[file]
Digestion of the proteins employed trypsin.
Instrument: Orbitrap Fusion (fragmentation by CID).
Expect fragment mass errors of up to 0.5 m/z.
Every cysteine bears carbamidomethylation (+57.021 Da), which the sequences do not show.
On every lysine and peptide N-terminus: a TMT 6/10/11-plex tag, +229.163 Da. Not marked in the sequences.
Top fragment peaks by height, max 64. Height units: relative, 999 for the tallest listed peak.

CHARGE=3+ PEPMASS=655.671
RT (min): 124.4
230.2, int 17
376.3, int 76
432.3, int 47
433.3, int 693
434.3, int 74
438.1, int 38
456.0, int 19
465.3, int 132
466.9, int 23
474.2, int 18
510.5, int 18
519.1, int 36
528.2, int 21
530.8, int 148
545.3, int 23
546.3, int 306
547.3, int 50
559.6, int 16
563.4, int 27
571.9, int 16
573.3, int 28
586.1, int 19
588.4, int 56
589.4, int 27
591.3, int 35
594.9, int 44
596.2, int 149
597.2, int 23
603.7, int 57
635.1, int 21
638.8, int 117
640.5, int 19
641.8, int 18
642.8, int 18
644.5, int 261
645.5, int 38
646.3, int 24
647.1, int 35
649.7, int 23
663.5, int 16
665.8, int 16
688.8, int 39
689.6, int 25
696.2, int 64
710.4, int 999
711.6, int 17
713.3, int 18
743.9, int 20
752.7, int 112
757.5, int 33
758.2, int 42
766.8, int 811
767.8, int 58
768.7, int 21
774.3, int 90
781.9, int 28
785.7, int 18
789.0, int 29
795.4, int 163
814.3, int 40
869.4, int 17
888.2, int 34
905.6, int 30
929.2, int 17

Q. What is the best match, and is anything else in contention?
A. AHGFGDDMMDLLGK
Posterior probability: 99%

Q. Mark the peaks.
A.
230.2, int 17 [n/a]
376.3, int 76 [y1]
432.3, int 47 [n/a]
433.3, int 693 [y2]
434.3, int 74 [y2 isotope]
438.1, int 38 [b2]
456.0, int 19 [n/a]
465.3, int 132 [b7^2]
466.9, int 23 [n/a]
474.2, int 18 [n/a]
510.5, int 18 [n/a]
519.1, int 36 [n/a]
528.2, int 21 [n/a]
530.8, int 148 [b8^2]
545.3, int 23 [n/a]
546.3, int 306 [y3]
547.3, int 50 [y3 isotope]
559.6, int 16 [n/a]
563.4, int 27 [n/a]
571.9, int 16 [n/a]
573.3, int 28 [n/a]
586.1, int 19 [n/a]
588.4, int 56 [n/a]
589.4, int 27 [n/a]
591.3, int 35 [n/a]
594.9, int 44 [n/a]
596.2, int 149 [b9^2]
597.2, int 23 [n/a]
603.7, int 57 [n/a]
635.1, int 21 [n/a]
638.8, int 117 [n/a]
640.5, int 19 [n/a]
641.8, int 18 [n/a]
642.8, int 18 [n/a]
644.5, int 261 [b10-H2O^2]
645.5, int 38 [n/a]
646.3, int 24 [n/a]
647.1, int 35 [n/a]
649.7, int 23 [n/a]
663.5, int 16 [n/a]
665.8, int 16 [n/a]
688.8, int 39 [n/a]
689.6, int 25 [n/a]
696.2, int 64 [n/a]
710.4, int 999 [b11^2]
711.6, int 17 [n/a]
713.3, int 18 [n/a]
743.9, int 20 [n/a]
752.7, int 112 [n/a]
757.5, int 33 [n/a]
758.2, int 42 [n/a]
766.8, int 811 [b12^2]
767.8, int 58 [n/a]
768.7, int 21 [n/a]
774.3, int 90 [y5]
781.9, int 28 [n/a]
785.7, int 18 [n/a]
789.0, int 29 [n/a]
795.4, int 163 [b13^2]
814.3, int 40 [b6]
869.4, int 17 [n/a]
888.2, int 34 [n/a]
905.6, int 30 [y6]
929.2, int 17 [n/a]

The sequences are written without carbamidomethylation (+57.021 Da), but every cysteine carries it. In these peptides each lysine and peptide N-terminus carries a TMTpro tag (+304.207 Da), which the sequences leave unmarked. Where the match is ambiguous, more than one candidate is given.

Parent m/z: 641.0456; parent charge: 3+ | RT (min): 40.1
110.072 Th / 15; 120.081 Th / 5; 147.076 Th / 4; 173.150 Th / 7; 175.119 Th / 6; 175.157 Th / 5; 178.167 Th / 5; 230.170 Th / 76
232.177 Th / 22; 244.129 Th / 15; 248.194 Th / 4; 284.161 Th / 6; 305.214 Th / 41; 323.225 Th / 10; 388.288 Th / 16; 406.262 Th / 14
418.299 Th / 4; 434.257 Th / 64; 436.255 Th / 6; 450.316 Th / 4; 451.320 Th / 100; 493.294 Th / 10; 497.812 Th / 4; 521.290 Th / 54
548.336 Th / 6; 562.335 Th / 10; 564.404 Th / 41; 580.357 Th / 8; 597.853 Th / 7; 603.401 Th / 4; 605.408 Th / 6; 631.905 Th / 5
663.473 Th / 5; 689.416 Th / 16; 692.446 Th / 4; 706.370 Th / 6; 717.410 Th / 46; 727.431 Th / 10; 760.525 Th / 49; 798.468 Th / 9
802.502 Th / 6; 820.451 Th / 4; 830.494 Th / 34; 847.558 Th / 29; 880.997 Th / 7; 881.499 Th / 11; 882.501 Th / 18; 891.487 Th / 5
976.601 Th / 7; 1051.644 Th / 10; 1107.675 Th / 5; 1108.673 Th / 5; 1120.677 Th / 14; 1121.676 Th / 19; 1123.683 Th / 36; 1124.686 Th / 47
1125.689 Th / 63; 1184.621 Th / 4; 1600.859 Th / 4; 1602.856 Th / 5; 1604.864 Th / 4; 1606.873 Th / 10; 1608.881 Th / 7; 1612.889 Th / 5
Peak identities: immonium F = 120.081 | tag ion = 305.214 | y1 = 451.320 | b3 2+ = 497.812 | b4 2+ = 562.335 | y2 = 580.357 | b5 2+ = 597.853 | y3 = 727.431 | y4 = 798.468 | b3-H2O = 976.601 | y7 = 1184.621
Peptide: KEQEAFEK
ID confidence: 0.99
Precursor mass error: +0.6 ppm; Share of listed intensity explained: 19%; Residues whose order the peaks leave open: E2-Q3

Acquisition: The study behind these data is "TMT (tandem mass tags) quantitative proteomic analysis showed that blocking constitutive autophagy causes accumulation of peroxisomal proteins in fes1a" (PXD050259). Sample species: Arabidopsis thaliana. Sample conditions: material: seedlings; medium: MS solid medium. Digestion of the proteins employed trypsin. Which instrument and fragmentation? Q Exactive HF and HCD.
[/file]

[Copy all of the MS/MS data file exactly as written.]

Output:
Digestion of the proteins employed trypsin.
Instrument: Orbitrap Fusion (fragmentation by CID).
Expect fragment mass errors of up to 0.5 m/z.
Every cysteine bears carbamidomethylation (+57.021 Da), which the sequences do not show.
On every lysine and peptide N-terminus: a TMT 6/10/11-plex tag, +229.163 Da. Not marked in the sequences.
Top fragment peaks by height, max 64. Height units: relative, 999 for the tallest listed peak.

CHARGE=3+ PEPMASS=655.671
RT (min): 124.4
230.2, int 17
376.3, int 76
432.3, int 47
433.3, int 693
434.3, int 74
438.1, int 38
456.0, int 19
465.3, int 132
466.9, int 23
474.2, int 18
510.5, int 18
519.1, int 36
528.2, int 21
530.8, int 148
545.3, int 23
546.3, int 306
547.3, int 50
559.6, int 16
563.4, int 27
571.9, int 16
573.3, int 28
586.1, int 19
588.4, int 56
589.4, int 27
591.3, int 35
594.9, int 44
596.2, int 149
597.2, int 23
603.7, int 57
635.1, int 21
638.8, int 117
640.5, int 19
641.8, int 18
642.8, int 18
644.5, int 261
645.5, int 38
646.3, int 24
647.1, int 35
649.7, int 23
663.5, int 16
665.8, int 16
688.8, int 39
689.6, int 25
696.2, int 64
710.4, int 999
711.6, int 17
713.3, int 18
743.9, int 20
752.7, int 112
757.5, int 33
758.2, int 42
766.8, int 811
767.8, int 58
768.7, int 21
774.3, int 90
781.9, int 28
785.7, int 18
789.0, int 29
795.4, int 163
814.3, int 40
869.4, int 17
888.2, int 34
905.6, int 30
929.2, int 17

Q. What is the best match, and is anything else in contention?
A. AHGFGDDMMDLLGK
Posterior probability: 99%

Q. Mark the peaks.
A.
230.2, int 17 [n/a]
376.3, int 76 [y1]
432.3, int 47 [n/a]
433.3, int 693 [y2]
434.3, int 74 [y2 isotope]
438.1, int 38 [b2]
456.0, int 19 [n/a]
465.3, int 132 [b7^2]
466.9, int 23 [n/a]
474.2, int 18 [n/a]
510.5, int 18 [n/a]
519.1, int 36 [n/a]
528.2, int 21 [n/a]
530.8, int 148 [b8^2]
545.3, int 23 [n/a]
546.3, int 306 [y3]
547.3, int 50 [y3 isotope]
559.6, int 16 [n/a]
563.4, int 27 [n/a]
571.9, int 16 [n/a]
573.3, int 28 [n/a]
586.1, int 19 [n/a]
588.4, int 56 [n/a]
589.4, int 27 [n/a]
591.3, int 35 [n/a]
594.9, int 44 [n/a]
596.2, int 149 [b9^2]
597.2, int 23 [n/a]
603.7, int 57 [n/a]
635.1, int 21 [n/a]
638.8, int 117 [n/a]
640.5, int 19 [n/a]
641.8, int 18 [n/a]
642.8, int 18 [n/a]
644.5, int 261 [b10-H2O^2]
645.5, int 38 [n/a]
646.3, int 24 [n/a]
647.1, int 35 [n/a]
649.7, int 23 [n/a]
663.5, int 16 [n/a]
665.8, int 16 [n/a]
688.8, int 39 [n/a]
689.6, int 25 [n/a]
696.2, int 64 [n/a]
710.4, int 999 [b11^2]
711.6, int 17 [n/a]
713.3, int 18 [n/a]
743.9, int 20 [n/a]
752.7, int 112 [n/a]
757.5, int 33 [n/a]
758.2, int 42 [n/a]
766.8, int 811 [b12^2]
767.8, int 58 [n/a]
768.7, int 21 [n/a]
774.3, int 90 [y5]
781.9, int 28 [n/a]
785.7, int 18 [n/a]
789.0, int 29 [n/a]
795.4, int 163 [b13^2]
814.3, int 40 [b6]
869.4, int 17 [n/a]
888.2, int 34 [n/a]
905.6, int 30 [y6]
929.2, int 17 [n/a]

The sequences are written without carbamidomethylation (+57.021 Da), but every cysteine carries it. In these peptides each lysine and peptide N-terminus carries a TMTpro tag (+304.207 Da), which the sequences leave unmarked. Where the match is ambiguous, more than one candidate is given.

Parent m/z: 641.0456; parent charge: 3+ | RT (min): 40.1
110.072 Th / 15; 120.081 Th / 5; 147.076 Th / 4; 173.150 Th / 7; 175.119 Th / 6; 175.157 Th / 5; 178.167 Th / 5; 230.170 Th / 76
232.177 Th / 22; 244.129 Th / 15; 248.194 Th / 4; 284.161 Th / 6; 305.214 Th / 41; 323.225 Th / 10; 388.288 Th / 16; 406.262 Th / 14
418.299 Th / 4; 434.257 Th / 64; 436.255 Th / 6; 450.316 Th / 4; 451.320 Th / 100; 493.294 Th / 10; 497.812 Th / 4; 521.290 Th / 54
548.336 Th / 6; 562.335 Th / 10; 564.404 Th / 41; 580.357 Th / 8; 597.853 Th / 7; 603.401 Th / 4; 605.408 Th / 6; 631.905 Th / 5
663.473 Th / 5; 689.416 Th / 16; 692.446 Th / 4; 706.370 Th / 6; 717.410 Th / 46; 727.431 Th / 10; 760.525 Th / 49; 798.468 Th / 9
802.502 Th / 6; 820.451 Th / 4; 830.494 Th / 34; 847.558 Th / 29; 880.997 Th / 7; 881.499 Th / 11; 882.501 Th / 18; 891.487 Th / 5
976.601 Th / 7; 1051.644 Th / 10; 1107.675 Th / 5; 1108.673 Th / 5; 1120.677 Th / 14; 1121.676 Th / 19; 1123.683 Th / 36; 1124.686 Th / 47
1125.689 Th / 63; 1184.621 Th / 4; 1600.859 Th / 4; 1602.856 Th / 5; 1604.864 Th / 4; 1606.873 Th / 10; 1608.881 Th / 7; 1612.889 Th / 5
Peak identities: immonium F = 120.081 | tag ion = 305.214 | y1 = 451.320 | b3 2+ = 497.812 | b4 2+ = 562.335 | y2 = 580.357 | b5 2+ = 597.853 | y3 = 727.431 | y4 = 798.468 | b3-H2O = 976.601 | y7 = 1184.621
Peptide: KEQEAFEK
ID confidence: 0.99
Precursor mass error: +0.6 ppm; Share of listed intensity explained: 19%; Residues whose order the peaks leave open: E2-Q3

Acquisition: The study behind these data is "TMT (tandem mass tags) quantitative proteomic analysis showed that blocking constitutive autophagy causes accumulation of peroxisomal proteins in fes1a" (PXD050259). Sample species: Arabidopsis thaliana. Sample conditions: material: seedlings; medium: MS solid medium. Digestion of the proteins employed trypsin. Which instrument and fragmentation? Q Exactive HF and HCD.